The decision to transfuse and the consideration of other blood management strategies, must be based on a thorough clinical assessment of the patient and of that person’s individual needs.
The indication for transfusion or other blood management strategies must be documented in the patient’s healthcare record.
All blood transfusions must have a valid informed consent.
It can be provided by the patient, parent or legal guardian, or follow the emergency medical procedure consent protocols.
A conversation about the reasons for transfusion and expectations of clinical outcomes must take place between the clinician and the patient or guardian.
Any information provided should be in line with the patient or guardian’s literacy level and in a way they can understand.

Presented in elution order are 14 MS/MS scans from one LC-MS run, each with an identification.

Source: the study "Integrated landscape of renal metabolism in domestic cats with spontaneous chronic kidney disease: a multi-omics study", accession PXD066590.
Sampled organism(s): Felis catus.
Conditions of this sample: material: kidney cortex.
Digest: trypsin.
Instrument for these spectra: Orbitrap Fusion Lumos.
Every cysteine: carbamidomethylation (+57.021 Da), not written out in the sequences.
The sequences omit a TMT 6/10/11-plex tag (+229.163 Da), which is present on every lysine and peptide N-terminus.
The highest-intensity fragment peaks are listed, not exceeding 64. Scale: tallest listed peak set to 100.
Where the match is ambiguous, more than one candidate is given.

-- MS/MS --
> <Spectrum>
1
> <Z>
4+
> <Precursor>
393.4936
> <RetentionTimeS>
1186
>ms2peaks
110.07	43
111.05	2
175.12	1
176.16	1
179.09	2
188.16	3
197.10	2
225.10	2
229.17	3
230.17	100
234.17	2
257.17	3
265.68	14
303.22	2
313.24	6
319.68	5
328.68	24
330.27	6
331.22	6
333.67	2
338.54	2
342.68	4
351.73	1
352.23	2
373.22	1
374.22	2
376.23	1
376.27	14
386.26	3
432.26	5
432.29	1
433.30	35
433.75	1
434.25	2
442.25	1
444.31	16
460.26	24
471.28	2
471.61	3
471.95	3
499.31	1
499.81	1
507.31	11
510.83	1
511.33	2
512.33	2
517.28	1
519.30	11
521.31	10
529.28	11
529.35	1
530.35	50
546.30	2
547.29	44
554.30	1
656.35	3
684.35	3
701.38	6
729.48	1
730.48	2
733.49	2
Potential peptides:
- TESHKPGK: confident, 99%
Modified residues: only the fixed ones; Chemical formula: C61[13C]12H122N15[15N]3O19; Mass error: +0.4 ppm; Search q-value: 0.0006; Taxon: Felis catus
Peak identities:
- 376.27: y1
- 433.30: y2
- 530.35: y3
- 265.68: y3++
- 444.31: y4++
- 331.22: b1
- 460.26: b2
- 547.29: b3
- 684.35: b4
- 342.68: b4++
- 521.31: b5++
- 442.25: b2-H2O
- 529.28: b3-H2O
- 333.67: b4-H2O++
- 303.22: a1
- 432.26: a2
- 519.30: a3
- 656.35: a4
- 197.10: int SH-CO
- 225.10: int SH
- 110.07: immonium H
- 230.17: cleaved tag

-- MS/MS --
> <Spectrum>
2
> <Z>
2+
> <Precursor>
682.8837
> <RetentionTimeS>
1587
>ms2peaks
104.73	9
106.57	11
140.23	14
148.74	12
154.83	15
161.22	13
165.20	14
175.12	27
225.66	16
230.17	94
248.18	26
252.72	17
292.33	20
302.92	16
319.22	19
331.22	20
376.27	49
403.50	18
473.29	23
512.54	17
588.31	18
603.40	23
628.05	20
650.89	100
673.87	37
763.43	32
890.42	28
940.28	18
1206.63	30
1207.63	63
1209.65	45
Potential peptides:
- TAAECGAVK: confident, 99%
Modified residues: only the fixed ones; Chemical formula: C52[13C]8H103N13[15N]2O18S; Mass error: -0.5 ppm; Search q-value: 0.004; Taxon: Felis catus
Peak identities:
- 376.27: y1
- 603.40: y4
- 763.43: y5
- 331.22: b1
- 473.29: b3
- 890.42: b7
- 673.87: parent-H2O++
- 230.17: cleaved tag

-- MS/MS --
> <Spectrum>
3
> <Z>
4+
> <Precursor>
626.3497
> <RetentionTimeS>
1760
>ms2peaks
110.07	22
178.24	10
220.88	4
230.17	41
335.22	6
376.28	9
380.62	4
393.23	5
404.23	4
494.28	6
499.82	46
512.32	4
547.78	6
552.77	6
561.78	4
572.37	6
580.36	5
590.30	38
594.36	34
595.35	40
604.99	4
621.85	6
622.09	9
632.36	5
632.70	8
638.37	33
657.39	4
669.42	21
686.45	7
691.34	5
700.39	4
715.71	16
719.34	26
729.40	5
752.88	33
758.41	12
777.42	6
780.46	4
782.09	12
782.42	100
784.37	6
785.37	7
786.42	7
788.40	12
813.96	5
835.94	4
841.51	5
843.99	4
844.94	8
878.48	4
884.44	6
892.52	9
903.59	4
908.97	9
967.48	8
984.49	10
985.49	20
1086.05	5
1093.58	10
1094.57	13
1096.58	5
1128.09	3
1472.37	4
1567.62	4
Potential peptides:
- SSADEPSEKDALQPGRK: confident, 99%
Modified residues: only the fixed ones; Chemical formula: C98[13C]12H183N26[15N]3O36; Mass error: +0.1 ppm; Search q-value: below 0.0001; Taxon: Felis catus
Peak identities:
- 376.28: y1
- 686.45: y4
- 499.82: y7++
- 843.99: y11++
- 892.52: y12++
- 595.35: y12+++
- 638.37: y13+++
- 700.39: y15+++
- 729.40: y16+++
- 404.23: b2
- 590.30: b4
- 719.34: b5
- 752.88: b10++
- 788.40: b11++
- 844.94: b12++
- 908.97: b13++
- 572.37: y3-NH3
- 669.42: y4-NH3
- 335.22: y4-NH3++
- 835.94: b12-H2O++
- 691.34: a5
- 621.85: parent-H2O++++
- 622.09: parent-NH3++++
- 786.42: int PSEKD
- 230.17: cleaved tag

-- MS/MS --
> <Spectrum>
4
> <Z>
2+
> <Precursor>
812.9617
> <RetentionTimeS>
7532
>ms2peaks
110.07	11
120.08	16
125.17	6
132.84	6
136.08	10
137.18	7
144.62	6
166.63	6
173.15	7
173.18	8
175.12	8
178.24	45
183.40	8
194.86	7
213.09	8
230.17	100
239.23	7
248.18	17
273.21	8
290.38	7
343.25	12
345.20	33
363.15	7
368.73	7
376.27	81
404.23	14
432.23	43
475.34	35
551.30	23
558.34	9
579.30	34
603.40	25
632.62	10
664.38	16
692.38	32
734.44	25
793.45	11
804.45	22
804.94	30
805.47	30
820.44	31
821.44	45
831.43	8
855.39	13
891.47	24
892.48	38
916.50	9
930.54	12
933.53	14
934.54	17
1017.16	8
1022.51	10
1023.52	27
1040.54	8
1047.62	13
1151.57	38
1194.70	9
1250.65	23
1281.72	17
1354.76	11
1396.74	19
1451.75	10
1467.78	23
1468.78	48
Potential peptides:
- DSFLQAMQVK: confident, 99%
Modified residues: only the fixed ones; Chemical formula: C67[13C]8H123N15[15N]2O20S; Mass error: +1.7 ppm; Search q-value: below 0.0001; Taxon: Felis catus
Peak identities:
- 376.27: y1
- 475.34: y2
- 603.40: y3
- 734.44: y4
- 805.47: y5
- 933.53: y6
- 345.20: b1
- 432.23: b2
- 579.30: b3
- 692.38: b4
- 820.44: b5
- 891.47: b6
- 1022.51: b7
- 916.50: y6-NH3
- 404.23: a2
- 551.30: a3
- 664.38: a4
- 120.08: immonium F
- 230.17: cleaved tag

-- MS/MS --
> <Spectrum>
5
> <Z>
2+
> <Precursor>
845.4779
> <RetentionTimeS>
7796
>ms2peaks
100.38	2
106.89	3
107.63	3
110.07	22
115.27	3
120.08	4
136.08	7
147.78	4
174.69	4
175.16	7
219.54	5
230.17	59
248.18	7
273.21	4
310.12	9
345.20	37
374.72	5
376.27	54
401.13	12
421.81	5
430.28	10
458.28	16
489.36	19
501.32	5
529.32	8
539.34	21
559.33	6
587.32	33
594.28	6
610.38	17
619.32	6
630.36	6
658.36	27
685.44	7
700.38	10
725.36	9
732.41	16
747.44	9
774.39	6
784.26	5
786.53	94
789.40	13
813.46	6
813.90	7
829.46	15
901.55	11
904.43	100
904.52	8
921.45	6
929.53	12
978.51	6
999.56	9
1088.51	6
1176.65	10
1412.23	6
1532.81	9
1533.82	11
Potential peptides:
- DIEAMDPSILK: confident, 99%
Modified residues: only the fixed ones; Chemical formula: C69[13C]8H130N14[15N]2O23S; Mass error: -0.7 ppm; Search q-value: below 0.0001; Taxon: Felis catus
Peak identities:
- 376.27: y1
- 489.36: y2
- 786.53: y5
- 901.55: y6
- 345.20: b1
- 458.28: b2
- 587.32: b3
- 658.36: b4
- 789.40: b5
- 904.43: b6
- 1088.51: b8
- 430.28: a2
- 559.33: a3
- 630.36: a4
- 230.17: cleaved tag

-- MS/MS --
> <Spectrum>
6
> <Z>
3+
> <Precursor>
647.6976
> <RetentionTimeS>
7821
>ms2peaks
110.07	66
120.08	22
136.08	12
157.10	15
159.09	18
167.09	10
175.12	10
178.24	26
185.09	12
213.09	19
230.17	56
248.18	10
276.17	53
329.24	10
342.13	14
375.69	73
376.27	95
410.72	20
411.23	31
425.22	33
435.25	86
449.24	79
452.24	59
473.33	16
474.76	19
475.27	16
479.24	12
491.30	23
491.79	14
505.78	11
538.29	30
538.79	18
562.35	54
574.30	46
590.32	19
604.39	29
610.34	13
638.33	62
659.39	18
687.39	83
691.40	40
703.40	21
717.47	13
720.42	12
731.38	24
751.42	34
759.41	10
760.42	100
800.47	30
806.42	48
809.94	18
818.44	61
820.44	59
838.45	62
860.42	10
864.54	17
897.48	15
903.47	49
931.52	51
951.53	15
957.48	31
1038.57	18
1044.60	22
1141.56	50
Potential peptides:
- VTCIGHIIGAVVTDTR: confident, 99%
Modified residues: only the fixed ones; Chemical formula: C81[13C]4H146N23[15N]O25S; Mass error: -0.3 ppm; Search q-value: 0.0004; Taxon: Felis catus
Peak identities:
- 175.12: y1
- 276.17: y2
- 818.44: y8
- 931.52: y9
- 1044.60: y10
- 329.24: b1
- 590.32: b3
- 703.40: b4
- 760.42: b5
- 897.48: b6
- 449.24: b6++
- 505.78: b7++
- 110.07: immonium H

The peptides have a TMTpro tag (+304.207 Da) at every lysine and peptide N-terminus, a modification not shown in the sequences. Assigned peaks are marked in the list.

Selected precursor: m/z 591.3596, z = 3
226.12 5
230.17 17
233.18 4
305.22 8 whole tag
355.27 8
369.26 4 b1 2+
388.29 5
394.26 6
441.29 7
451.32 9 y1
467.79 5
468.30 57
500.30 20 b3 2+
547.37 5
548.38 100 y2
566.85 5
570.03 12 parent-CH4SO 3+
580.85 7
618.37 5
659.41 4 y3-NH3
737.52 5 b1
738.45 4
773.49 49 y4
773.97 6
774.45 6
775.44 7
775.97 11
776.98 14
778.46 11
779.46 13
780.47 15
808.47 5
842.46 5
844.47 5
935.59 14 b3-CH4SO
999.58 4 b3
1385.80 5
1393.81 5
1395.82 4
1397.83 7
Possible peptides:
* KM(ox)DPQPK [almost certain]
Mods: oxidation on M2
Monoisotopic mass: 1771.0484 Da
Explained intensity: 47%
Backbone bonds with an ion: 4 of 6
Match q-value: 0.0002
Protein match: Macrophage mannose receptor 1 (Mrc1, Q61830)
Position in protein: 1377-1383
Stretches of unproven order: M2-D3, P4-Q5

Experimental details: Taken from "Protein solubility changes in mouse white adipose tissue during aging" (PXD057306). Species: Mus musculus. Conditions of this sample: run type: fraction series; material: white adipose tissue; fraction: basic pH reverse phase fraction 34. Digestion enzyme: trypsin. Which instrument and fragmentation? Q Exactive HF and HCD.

Consent must be documented in the patient’s medical record and/or on a transfusion-specific consent form in accordance with local health service policy.
Refer to your local health service policy regarding consent processes for blood transfusion, including inability to obtain consent and for patients who refuse.
All elements of the consent process should be aligned to local, State or territory and national requirements.
Informed consent checklist
Always obtain and document consent from your patient.
Check your local institutional guidelines about informed consent.
Always cover the following when acquiring informed consent:
Cause/likelihood of bleeding or the low blood count (including any uncertainty).
Nature of the proposed transfusion therapy—what is involved.
Risks common and rare but serious.
Alternatives, including the risk of doing nothing.
Is there anything else you would like to know?
Is there anything you do not understand?
Interpreter for non-English speaking patients.